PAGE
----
The congestion in GEO is particularly acute due to its small size, high demand, and the need for all satellites in the region to use the same or similar portions of the radiofrequency spectrum. This congestion made it economically feasible to create exclusion mechanisms in the form of international and national legal mechanisms to regulate and allocate the spectrum used by GEO satellites. Although the principles of non-appropriation from the OST are still in effect and only partial property rights are afforded to satellite operations in GEO, these exclusion mechanisms have led to a fairly efficient use of GEO and correspondingly less of a space debris problem relative to LEO.
Although there have been general discussions of developing similar regulatory exclusion mechanisms for the most congested parts of LEO (Weeden & Shortt, 2008, and Bilimoria & Krieger, 2011), these discussions have yet to gain traction. This is largely due to the high cost of putting such mechanisms in place and the lack of measureable economic benefits from LEO that would justify such expenditures.
Although it is true that space as a whole is very valuable and humanity derives much benefit from use of space, an economic analysis reveals very little measureable private benefits from our current use of LEO. The most recent estimate values the total space economy at $290 billion in 2011. However, very little of this figure comes from private benefits in LEO: $107 billion is from commercial ground infrastructure and support industries and another $72.77 billion from government space budgets. Of the $110.52 billion in commercial space products and services, almost all of it is provided by satellites operating in GEO.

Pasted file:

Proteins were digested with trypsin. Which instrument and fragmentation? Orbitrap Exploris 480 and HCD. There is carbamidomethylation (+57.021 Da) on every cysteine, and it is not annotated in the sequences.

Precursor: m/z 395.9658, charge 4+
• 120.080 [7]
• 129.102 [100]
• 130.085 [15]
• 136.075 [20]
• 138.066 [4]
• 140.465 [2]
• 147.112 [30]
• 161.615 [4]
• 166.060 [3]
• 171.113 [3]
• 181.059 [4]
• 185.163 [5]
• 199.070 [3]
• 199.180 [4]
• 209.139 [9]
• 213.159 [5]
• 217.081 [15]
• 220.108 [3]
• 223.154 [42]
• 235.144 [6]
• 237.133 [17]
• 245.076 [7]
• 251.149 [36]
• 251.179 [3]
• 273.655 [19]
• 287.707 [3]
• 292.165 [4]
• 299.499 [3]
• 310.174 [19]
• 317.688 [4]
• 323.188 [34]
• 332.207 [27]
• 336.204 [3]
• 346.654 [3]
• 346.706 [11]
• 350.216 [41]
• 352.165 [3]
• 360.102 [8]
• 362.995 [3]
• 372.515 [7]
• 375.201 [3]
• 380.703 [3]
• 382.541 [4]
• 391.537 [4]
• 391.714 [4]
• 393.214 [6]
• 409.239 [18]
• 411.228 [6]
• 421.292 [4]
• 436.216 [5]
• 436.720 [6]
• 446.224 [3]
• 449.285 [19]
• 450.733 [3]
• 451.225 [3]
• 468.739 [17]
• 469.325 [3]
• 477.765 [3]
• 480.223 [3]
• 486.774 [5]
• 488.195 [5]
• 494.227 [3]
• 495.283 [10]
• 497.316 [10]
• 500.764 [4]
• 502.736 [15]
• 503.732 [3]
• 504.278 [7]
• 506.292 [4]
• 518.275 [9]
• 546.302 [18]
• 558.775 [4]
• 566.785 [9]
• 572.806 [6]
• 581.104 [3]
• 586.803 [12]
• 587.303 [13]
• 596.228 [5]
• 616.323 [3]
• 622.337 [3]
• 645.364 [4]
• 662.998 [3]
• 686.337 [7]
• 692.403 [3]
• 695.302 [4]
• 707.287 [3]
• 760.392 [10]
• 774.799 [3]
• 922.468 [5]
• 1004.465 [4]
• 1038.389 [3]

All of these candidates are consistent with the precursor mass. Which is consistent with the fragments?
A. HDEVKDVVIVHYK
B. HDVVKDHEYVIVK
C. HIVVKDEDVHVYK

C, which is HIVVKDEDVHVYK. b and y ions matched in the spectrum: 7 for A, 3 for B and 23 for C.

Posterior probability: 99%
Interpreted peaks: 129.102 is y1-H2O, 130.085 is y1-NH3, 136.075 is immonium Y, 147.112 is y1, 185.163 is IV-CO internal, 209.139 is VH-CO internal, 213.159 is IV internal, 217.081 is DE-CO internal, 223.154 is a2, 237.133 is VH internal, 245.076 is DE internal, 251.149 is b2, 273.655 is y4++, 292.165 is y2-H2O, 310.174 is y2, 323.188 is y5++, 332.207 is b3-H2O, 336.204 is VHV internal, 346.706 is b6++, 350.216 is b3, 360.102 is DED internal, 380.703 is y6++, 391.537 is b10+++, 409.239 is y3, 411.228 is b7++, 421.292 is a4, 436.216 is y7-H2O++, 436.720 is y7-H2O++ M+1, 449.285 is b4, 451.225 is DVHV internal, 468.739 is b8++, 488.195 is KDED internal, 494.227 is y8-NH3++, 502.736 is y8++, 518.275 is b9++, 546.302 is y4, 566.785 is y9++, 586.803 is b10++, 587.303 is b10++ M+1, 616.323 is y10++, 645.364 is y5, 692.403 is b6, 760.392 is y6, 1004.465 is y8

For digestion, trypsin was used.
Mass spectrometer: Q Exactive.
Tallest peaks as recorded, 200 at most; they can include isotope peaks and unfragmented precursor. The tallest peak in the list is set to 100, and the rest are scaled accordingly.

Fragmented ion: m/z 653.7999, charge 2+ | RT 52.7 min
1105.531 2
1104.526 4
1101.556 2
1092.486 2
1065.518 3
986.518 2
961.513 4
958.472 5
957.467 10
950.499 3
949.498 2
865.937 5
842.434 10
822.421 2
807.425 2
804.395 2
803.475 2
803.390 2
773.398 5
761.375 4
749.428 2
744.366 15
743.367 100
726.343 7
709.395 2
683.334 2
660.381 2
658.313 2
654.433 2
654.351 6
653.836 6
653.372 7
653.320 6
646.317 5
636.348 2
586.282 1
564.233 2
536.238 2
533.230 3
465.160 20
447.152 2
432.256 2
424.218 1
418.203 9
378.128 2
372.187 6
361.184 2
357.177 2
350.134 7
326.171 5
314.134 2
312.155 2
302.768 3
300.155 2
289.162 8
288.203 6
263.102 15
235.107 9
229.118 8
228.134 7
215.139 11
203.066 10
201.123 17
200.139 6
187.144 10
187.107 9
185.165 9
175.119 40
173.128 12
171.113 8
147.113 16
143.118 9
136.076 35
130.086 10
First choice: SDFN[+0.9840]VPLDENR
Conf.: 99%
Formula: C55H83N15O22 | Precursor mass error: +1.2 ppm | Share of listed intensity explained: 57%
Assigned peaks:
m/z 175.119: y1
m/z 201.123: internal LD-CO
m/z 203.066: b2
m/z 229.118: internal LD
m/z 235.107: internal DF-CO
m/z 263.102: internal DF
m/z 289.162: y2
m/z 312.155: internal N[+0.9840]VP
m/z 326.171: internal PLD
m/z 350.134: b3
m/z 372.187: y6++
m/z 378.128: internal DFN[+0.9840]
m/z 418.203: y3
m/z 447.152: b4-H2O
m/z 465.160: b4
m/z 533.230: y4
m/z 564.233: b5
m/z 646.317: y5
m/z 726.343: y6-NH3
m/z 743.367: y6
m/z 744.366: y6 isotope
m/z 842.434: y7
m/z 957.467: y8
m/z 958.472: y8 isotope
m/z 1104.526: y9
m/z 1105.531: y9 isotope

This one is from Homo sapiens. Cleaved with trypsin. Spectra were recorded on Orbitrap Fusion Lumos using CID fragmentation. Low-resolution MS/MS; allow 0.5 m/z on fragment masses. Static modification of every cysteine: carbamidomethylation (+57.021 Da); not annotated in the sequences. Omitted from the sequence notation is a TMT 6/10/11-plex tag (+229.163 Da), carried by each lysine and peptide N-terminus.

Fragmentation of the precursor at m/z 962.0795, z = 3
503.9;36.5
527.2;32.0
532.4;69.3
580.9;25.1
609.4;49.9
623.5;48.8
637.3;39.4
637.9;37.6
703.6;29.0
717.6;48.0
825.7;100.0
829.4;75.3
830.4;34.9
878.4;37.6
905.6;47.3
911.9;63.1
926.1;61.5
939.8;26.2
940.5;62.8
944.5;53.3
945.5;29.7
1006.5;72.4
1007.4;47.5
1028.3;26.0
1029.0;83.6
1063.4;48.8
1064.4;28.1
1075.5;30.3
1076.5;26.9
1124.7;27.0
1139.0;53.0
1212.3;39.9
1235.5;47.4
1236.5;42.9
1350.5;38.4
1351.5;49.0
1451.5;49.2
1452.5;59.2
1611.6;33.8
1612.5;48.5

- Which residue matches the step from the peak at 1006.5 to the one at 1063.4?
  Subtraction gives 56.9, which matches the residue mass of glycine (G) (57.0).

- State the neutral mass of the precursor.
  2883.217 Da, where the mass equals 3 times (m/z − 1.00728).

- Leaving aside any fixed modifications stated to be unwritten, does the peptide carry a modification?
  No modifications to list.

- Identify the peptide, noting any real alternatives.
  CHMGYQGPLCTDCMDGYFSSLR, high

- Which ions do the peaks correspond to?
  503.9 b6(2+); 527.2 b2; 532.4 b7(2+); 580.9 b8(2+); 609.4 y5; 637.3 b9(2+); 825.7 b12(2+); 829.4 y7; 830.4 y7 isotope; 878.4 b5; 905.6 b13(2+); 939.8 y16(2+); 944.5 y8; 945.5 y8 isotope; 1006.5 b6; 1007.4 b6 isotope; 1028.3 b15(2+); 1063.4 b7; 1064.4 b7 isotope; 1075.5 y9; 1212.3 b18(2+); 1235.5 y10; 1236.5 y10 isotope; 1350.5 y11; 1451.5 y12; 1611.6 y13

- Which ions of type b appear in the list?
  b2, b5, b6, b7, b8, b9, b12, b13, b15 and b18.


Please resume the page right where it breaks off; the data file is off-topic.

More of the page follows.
|As the public sector is traditionally much less responsive to prices and markets, LEO is thus a poor candidate for microeconomic policy mechanisms aimed at incentivizing behavior.|
In LEO the single biggest source of private benefit is the Earth observation sector, with an estimated total value in 2011 of $2.24 billion. However, this revenue stems largely from civil government and military customers, and governments are expected to fund development of most Earth observation satellites during the next ten years. Aside from Earth observation, the only other meaningful revenue from satellites in LEO comes from three communications satellite constellations: Globalstar (46 satellites), ORBCOMM (26 satellites), and Iridium (71 satellites). Collectively, these firms have annual earnings on the order of $100 million. Data from the insurance industry supports this as well: only 24 satellites in LEO are currently carrying commercial insurance, for a total insured value of about $1.4 billion, out of a total satellite insurance market of $20 billion.